Your photos of your yard birds are beautiful. I love the red berries in the scene with the House Finch.
More awesome pictures. I even have these beauties at my house.ReplyDelete
Stay safe Springman.
Excellent photos! Very, very detailed and such great portraits. I really like the first finch picture. I wish I could escape some family functions once in a while! LOLReplyDelete
Great post! Even if your guests were not impressed with aviary feet, I so am! I also understand the balance of capturing the photo and balancing family. Nature Walks and drives can end up being this stop and go, stop and go, that do frustrate those with me. Just yesterday, I was left behind on our walk due to gazing around for shots. LOL! It is such an addictive hobby!ReplyDelete
amazing photographs yet again Springman and always accompanied with the best commentary around. Indelible in my mindset now, is that "feathers and feet" can make the photo; I'm learning...ReplyDelete
Hi there - interesting post. I really don’t know how people manage to get such good shots of finches and such like. Maybe I should start doing the "let’s wait" approach at a good location rather than try to "stalk my prey'!ReplyDelete
Sneaking out to take pictures reminds me of something I said to a lady at work who was just about to have her first child. I said you need to become "a thief of moments" - just brief times during the day when you can stand still, drink some coffee or simply take a few deep breaths. I think the a thief of moments idea works for photographers as well - if you don’t sneak out and take some pictures you would probably snap in some other way!
Have a good week - Stewart M - Australia
Every shot right on target from the feet up! Also right on target your description of the struggles in defending your contemplative solitude against the distractions of the outside world. I think that is something all birders have in common. To find the right balance is important, so not to end up as a hermit hermit.ReplyDelete
Great post as always, Springman! I would love to have the opportunity to photograph finches. I too "stalk" out the birds I photograph & I take far too many in order to ensure I have plenty of images I am pleased with.ReplyDelete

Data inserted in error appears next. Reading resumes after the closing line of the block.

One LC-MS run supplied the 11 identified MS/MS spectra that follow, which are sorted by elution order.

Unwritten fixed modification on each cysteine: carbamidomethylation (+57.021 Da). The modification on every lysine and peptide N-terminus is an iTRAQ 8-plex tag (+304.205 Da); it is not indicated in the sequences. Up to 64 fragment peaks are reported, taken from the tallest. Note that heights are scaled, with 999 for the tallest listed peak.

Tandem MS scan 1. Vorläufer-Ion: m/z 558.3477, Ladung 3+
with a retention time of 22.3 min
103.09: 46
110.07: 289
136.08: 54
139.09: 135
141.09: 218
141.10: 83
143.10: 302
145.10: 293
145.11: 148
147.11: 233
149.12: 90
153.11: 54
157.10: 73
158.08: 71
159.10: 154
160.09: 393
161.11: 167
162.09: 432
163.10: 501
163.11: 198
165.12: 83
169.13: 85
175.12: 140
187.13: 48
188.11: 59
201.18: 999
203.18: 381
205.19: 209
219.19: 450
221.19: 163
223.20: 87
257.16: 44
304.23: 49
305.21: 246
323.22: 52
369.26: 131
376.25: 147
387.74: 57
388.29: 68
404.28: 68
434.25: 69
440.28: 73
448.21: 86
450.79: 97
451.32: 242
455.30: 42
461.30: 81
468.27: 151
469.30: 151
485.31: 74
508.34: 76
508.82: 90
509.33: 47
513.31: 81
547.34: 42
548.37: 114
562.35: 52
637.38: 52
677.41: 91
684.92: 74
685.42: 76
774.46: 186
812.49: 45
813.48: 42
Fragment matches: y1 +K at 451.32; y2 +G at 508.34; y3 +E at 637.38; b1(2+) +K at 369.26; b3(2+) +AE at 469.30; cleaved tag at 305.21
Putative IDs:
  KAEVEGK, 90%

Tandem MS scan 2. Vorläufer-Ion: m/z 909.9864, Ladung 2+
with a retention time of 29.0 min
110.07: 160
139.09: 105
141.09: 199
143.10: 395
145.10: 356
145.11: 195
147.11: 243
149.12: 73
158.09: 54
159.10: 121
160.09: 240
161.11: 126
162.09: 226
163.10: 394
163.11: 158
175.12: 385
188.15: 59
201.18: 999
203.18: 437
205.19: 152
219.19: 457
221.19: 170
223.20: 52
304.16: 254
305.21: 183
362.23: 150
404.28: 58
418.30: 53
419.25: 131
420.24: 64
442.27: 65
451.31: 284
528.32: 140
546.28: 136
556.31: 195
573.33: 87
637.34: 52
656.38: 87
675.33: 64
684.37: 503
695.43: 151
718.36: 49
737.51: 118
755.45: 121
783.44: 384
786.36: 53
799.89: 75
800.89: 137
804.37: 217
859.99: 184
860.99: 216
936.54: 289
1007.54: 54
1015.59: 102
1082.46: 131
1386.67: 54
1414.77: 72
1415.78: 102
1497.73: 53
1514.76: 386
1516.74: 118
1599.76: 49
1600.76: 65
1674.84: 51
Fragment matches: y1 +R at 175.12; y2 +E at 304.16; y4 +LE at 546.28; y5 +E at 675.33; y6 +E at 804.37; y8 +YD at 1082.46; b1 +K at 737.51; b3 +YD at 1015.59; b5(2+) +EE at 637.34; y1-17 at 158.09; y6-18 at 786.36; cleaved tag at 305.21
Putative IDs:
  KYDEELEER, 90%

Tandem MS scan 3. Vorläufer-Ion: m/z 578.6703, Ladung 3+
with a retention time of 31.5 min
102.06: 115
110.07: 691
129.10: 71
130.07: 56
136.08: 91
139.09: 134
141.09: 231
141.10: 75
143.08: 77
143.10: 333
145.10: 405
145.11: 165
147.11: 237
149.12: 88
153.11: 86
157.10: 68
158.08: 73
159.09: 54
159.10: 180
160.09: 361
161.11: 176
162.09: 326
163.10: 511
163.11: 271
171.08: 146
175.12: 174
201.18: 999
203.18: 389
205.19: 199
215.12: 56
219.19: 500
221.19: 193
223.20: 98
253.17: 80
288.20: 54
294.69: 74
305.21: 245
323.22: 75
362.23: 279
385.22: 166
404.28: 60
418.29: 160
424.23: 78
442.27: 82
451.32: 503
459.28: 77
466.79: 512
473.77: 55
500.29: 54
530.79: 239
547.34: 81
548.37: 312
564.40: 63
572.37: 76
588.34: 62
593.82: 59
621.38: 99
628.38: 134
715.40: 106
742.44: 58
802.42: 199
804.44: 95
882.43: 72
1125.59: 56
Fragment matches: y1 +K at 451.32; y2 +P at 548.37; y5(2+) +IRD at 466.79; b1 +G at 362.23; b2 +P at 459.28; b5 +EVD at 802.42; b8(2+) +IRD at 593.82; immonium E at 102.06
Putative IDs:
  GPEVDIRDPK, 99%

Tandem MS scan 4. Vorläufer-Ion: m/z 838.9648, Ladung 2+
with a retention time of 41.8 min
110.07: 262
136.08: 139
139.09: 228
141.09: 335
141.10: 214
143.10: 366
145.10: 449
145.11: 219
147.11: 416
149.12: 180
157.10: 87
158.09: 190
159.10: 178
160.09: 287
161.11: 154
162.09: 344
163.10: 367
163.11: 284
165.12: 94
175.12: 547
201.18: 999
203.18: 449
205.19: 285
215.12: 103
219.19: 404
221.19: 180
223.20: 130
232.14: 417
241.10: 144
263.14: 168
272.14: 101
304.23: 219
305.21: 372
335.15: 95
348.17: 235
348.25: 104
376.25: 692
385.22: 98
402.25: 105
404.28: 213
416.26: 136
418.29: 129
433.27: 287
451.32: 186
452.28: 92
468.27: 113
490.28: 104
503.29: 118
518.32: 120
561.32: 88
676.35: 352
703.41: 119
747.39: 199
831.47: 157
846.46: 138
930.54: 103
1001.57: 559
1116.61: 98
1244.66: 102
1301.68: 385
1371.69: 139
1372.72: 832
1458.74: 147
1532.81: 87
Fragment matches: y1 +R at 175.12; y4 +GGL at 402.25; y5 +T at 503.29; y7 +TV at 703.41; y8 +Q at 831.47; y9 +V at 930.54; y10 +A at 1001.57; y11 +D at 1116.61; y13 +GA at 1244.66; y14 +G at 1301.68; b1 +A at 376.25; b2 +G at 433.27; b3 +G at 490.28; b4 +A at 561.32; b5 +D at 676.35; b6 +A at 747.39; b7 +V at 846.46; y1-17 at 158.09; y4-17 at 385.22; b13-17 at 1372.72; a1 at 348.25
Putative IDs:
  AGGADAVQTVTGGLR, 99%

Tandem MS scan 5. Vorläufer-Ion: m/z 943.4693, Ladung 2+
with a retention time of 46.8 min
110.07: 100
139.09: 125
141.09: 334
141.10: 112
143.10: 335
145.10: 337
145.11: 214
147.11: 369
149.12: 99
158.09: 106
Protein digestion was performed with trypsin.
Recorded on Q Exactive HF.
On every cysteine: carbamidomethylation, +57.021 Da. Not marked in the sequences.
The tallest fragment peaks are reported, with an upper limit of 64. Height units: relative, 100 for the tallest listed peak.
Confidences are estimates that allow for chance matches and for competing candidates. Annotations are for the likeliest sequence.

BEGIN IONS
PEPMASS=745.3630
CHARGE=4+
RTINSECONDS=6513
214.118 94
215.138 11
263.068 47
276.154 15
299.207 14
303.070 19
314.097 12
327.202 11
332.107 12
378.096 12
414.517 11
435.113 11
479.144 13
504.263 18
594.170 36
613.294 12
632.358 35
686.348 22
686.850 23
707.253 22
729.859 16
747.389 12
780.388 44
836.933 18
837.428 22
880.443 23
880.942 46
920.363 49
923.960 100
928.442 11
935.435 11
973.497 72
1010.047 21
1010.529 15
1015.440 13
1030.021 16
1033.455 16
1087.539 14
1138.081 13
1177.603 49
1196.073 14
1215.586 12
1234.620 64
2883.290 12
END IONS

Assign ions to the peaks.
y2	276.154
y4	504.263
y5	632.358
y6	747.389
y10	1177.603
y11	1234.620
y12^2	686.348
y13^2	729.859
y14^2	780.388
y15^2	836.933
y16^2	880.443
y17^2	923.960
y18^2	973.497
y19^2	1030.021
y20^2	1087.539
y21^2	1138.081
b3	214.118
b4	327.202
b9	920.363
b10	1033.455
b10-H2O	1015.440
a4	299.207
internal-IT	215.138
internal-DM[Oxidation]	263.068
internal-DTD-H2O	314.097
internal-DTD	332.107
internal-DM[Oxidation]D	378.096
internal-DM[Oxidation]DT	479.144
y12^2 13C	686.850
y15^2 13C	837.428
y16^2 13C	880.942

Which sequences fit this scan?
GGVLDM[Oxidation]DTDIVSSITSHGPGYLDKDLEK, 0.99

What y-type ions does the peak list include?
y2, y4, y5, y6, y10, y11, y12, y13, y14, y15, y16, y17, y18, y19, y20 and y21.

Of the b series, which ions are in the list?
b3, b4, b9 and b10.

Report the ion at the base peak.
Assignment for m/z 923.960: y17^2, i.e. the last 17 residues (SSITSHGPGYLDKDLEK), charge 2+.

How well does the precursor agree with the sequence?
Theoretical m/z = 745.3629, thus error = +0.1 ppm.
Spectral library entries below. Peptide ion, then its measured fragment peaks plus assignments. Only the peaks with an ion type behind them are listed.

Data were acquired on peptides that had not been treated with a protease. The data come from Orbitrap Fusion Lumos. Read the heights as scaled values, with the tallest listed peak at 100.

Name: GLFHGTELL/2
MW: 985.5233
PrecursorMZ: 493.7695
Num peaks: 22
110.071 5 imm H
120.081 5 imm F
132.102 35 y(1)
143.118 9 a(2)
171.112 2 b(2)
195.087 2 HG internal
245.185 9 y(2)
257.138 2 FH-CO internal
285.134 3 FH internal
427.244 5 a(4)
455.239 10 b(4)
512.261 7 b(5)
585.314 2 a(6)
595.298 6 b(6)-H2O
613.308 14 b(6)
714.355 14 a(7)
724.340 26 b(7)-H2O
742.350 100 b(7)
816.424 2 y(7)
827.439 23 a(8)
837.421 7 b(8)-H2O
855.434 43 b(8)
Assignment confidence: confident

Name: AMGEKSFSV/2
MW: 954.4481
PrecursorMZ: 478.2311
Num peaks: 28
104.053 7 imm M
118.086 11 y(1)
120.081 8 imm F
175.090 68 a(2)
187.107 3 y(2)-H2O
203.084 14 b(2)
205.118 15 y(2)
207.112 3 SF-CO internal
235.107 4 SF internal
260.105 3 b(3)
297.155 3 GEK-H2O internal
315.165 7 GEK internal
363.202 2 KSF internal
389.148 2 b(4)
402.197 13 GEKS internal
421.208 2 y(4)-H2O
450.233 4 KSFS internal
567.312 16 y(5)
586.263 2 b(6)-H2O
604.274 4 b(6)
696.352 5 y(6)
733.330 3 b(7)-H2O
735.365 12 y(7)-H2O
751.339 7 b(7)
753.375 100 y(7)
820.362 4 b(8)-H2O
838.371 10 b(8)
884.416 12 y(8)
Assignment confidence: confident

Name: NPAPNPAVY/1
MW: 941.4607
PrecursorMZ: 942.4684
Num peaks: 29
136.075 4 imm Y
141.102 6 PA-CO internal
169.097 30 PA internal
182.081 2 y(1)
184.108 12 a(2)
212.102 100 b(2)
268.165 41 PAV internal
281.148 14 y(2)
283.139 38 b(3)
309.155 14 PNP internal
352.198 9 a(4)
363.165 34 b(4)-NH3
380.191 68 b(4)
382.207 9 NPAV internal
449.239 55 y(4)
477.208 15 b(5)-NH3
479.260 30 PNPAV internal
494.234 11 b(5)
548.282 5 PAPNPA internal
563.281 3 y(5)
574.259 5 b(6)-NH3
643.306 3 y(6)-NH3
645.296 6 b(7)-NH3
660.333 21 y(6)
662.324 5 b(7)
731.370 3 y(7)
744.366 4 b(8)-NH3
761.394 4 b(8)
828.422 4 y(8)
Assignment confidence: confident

I don't have AFF, but possibly a feather texture fettish!!
You are just downright halerious!I don`t know how you can get any better taking pictures,but you outdo yourself every week.Thanks for making me laugh again this week.ReplyDelete
I have a 20 plus year old African Grey parrot who uses his newspapers on the floor of his cage to make a "tent"to sleep at night.He was falling asleep on a perch & we would hear him hit the bottom of the cage ,so now he sleeps in his homemade nest.When I first saw him doing that,I thought he was dead or dying.After awhile we realized his feet can`t support himself on his perch when he falls asleep.Just thought I`d throw that knowledge into the mix...phyllis
oooohhhh i really enjoyed this. if i were as clever as you, i could have written it!!ReplyDelete
thanks for giving me an audience. i usually have to pay people to look at my pictures, you have a great group here!!
So thats where the house finches are hiding out!! WE have almost none here and normally we have flocks of them...ReplyDelete
Sweet PHOTOS as usual...I cetainly am guilty of this and Im an avid Bird/driver. As I drive I shout out the names of every bird I see and people who are riding with me for the first time give me a sideways glance and I can see they are making a new evaluation of my mental stability...lol
MY family is very used to it and they dont even ask.."what did you say" anymore they just ignore me. My friend drove me to pick up my car at a garage this week and there happened to be a LoggerHead Shrike on the wire at roadside...WHEN I shouted out..
Loggerhead Shrike,...she said
"Lovely,... wth is that?"
Thank you for your comment. It is a long time since anyone made me blush . . . you did.ReplyDelete
Awesome photos of the beautiful birds.
Here it looks like even the little Robin (European) has left our yard.
With all the rain and wind we have I understand him.
Have a great weekend.
Once again Dave you have made my week a joyous experience. Like all of your followers, I look forward to reading your posts as well as seeing your beautiful photographs and joining in the fun!ReplyDelete
It seems that I always identify with your thought process and even though I can't put it into words myself, it makes me feel that I am NOT crazy ;-)
I had to laugh at Mick's comment about you not identifying the species in your photos. Since he's from Australia, these are all exotic species for him. Mick, they are in order of appearance, House Finch, American Goldfinch and Tufted Titmouse. Beautiful aren't they? And just look at those toes!
Good toes, great head, sharp beak, beady eyes... you've got it all here, with a cherry on top.ReplyDelete
What a pleasure it is to drop in here, indeed a rare moment to indulge in the joy of coming across an unbridled intellect, bursting at the seams with imagination and purely original wit... for goodness sake, who but Springman could have us marvelling at the form of avian toes ???
Your shots are gorgeous, as usual!ReplyDelete
Since my lens usually doesn't produce such sharp details on the bird's feet, I cannot say much about the AFF issue, but I can relate to your interest and wouldn't send you to a Doc yet ;)